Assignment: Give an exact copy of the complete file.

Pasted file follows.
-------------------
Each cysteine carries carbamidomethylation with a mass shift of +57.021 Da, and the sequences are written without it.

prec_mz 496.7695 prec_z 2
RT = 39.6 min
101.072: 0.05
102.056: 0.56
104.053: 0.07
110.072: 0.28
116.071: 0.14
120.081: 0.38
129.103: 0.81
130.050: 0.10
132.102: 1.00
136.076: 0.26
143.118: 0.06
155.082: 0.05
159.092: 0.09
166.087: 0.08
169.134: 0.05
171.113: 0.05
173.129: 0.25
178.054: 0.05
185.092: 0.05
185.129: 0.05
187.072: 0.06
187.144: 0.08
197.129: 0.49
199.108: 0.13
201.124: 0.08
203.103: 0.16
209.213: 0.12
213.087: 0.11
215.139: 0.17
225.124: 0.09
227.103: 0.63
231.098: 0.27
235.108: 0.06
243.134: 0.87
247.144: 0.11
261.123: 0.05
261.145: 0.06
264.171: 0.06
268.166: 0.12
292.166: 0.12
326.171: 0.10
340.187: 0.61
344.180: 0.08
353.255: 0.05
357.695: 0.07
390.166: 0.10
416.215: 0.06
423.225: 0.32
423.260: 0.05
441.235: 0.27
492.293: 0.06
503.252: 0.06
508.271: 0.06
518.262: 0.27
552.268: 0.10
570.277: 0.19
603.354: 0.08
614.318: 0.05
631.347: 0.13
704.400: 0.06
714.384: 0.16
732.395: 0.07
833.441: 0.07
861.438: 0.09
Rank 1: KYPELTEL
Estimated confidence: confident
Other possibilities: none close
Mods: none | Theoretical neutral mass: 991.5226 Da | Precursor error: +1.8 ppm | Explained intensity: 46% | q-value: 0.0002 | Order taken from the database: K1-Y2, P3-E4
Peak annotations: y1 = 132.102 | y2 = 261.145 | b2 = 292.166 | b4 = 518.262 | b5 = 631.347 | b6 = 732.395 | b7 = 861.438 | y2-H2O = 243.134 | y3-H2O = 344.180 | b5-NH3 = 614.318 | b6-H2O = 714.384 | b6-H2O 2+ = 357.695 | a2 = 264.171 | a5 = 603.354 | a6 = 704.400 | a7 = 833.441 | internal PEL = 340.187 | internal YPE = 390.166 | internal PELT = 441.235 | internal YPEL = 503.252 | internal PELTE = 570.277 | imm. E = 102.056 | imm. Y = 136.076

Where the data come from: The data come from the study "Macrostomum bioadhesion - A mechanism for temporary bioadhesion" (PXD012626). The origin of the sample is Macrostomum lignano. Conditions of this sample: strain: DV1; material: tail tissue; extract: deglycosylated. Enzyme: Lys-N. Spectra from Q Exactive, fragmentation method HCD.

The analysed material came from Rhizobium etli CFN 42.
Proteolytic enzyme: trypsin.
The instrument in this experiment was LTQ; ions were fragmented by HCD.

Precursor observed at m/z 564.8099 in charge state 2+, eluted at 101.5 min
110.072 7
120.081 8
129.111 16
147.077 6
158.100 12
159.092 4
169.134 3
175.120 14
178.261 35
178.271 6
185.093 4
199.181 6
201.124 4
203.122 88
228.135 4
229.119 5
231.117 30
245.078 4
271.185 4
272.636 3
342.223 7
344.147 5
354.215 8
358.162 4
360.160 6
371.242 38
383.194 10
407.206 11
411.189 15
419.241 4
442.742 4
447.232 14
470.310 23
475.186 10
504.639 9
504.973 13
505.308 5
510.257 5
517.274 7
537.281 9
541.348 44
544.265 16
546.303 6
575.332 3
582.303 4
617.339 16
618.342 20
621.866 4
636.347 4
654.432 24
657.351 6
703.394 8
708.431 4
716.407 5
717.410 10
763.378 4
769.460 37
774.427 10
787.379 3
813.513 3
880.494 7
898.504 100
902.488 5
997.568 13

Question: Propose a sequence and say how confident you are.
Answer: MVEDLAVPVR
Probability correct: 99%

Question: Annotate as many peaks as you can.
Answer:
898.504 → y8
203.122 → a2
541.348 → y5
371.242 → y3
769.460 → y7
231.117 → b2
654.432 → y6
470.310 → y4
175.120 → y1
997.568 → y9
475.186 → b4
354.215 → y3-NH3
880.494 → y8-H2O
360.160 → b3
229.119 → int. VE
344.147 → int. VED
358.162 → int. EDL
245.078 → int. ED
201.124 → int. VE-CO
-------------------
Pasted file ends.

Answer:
Each cysteine carries carbamidomethylation with a mass shift of +57.021 Da, and the sequences are written without it.

prec_mz 496.7695 prec_z 2
RT = 39.6 min
101.072: 0.05
102.056: 0.56
104.053: 0.07
110.072: 0.28
116.071: 0.14
120.081: 0.38
129.103: 0.81
130.050: 0.10
132.102: 1.00
136.076: 0.26
143.118: 0.06
155.082: 0.05
159.092: 0.09
166.087: 0.08
169.134: 0.05
171.113: 0.05
173.129: 0.25
178.054: 0.05
185.092: 0.05
185.129: 0.05
187.072: 0.06
187.144: 0.08
197.129: 0.49
199.108: 0.13
201.124: 0.08
203.103: 0.16
209.213: 0.12
213.087: 0.11
215.139: 0.17
225.124: 0.09
227.103: 0.63
231.098: 0.27
235.108: 0.06
243.134: 0.87
247.144: 0.11
261.123: 0.05
261.145: 0.06
264.171: 0.06
268.166: 0.12
292.166: 0.12
326.171: 0.10
340.187: 0.61
344.180: 0.08
353.255: 0.05
357.695: 0.07
390.166: 0.10
416.215: 0.06
423.225: 0.32
423.260: 0.05
441.235: 0.27
492.293: 0.06
503.252: 0.06
508.271: 0.06
518.262: 0.27
552.268: 0.10
570.277: 0.19
603.354: 0.08
614.318: 0.05
631.347: 0.13
704.400: 0.06
714.384: 0.16
732.395: 0.07
833.441: 0.07
861.438: 0.09
Rank 1: KYPELTEL
Estimated confidence: confident
Other possibilities: none close
Mods: none | Theoretical neutral mass: 991.5226 Da | Precursor error: +1.8 ppm | Explained intensity: 46% | q-value: 0.0002 | Order taken from the database: K1-Y2, P3-E4
Peak annotations: y1 = 132.102 | y2 = 261.145 | b2 = 292.166 | b4 = 518.262 | b5 = 631.347 | b6 = 732.395 | b7 = 861.438 | y2-H2O = 243.134 | y3-H2O = 344.180 | b5-NH3 = 614.318 | b6-H2O = 714.384 | b6-H2O 2+ = 357.695 | a2 = 264.171 | a5 = 603.354 | a6 = 704.400 | a7 = 833.441 | internal PEL = 340.187 | internal YPE = 390.166 | internal PELT = 441.235 | internal YPEL = 503.252 | internal PELTE = 570.277 | imm. E = 102.056 | imm. Y = 136.076

Where the data come from: The data come from the study "Macrostomum bioadhesion - A mechanism for temporary bioadhesion" (PXD012626). The origin of the sample is Macrostomum lignano. Conditions of this sample: strain: DV1; material: tail tissue; extract: deglycosylated. Enzyme: Lys-N. Spectra from Q Exactive, fragmentation method HCD.

The analysed material came from Rhizobium etli CFN 42.
Proteolytic enzyme: trypsin.
The instrument in this experiment was LTQ; ions were fragmented by HCD.

Precursor observed at m/z 564.8099 in charge state 2+, eluted at 101.5 min
110.072 7
120.081 8
129.111 16
147.077 6
158.100 12
159.092 4
169.134 3
175.120 14
178.261 35
178.271 6
185.093 4
199.181 6
201.124 4
203.122 88
228.135 4
229.119 5
231.117 30
245.078 4
271.185 4
272.636 3
342.223 7
344.147 5
354.215 8
358.162 4
360.160 6
371.242 38
383.194 10
407.206 11
411.189 15
419.241 4
442.742 4
447.232 14
470.310 23
475.186 10
504.639 9
504.973 13
505.308 5
510.257 5
517.274 7
537.281 9
541.348 44
544.265 16
546.303 6
575.332 3
582.303 4
617.339 16
618.342 20
621.866 4
636.347 4
654.432 24
657.351 6
703.394 8
708.431 4
716.407 5
717.410 10
763.378 4
769.460 37
774.427 10
787.379 3
813.513 3
880.494 7
898.504 100
902.488 5
997.568 13

Question: Propose a sequence and say how confident you are.
Answer: MVEDLAVPVR
Probability correct: 99%

Question: Annotate as many peaks as you can.
Answer:
898.504 → y8
203.122 → a2
541.348 → y5
371.242 → y3
769.460 → y7
231.117 → b2
654.432 → y6
470.310 → y4
175.120 → y1
997.568 → y9
475.186 → b4
354.215 → y3-NH3
880.494 → y8-H2O
360.160 → b3
229.119 → int. VE
344.147 → int. VED
358.162 → int. EDL
245.078 → int. ED
201.124 → int. VE-CO